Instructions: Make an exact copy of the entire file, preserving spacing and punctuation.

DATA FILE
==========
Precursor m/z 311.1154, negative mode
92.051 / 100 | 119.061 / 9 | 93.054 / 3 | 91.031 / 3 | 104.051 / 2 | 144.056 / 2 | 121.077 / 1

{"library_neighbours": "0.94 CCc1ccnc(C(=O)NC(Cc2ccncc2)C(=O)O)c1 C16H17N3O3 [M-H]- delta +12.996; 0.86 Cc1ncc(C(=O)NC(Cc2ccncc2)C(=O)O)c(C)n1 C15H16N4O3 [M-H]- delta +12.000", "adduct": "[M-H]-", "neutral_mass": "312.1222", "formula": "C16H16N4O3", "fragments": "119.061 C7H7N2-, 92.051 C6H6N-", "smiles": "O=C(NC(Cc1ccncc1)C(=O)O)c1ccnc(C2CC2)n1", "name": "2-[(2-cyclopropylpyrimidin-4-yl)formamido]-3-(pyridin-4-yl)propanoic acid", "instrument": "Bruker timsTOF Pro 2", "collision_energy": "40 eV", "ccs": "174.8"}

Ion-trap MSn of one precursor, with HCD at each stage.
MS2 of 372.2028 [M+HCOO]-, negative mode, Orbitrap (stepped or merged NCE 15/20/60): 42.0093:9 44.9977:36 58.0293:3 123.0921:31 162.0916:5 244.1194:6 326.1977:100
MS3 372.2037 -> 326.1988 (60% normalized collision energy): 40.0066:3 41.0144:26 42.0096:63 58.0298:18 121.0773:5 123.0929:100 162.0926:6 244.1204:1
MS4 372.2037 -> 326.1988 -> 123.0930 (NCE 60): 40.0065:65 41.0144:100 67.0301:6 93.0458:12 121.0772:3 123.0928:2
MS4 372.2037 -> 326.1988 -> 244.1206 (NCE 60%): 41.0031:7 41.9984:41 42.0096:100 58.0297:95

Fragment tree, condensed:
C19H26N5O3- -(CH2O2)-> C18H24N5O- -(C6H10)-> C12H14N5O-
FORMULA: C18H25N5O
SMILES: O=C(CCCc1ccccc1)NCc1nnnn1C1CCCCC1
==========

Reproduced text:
Precursor m/z 311.1154, negative mode
92.051 / 100 | 119.061 / 9 | 93.054 / 3 | 91.031 / 3 | 104.051 / 2 | 144.056 / 2 | 121.077 / 1

{"library_neighbours": "0.94 CCc1ccnc(C(=O)NC(Cc2ccncc2)C(=O)O)c1 C16H17N3O3 [M-H]- delta +12.996; 0.86 Cc1ncc(C(=O)NC(Cc2ccncc2)C(=O)O)c(C)n1 C15H16N4O3 [M-H]- delta +12.000", "adduct": "[M-H]-", "neutral_mass": "312.1222", "formula": "C16H16N4O3", "fragments": "119.061 C7H7N2-, 92.051 C6H6N-", "smiles": "O=C(NC(Cc1ccncc1)C(=O)O)c1ccnc(C2CC2)n1", "name": "2-[(2-cyclopropylpyrimidin-4-yl)formamido]-3-(pyridin-4-yl)propanoic acid", "instrument": "Bruker timsTOF Pro 2", "collision_energy": "40 eV", "ccs": "174.8"}

Ion-trap MSn of one precursor, with HCD at each stage.
MS2 of 372.2028 [M+HCOO]-, negative mode, Orbitrap (stepped or merged NCE 15/20/60): 42.0093:9 44.9977:36 58.0293:3 123.0921:31 162.0916:5 244.1194:6 326.1977:100
MS3 372.2037 -> 326.1988 (60% normalized collision energy): 40.0066:3 41.0144:26 42.0096:63 58.0298:18 121.0773:5 123.0929:100 162.0926:6 244.1204:1
MS4 372.2037 -> 326.1988 -> 123.0930 (NCE 60): 40.0065:65 41.0144:100 67.0301:6 93.0458:12 121.0772:3 123.0928:2
MS4 372.2037 -> 326.1988 -> 244.1206 (NCE 60%): 41.0031:7 41.9984:41 42.0096:100 58.0297:95

Fragment tree, condensed:
C19H26N5O3- -(CH2O2)-> C18H24N5O- -(C6H10)-> C12H14N5O-
FORMULA: C18H25N5O
SMILES: O=C(CCCc1ccccc1)NCc1nnnn1C1CCCCC1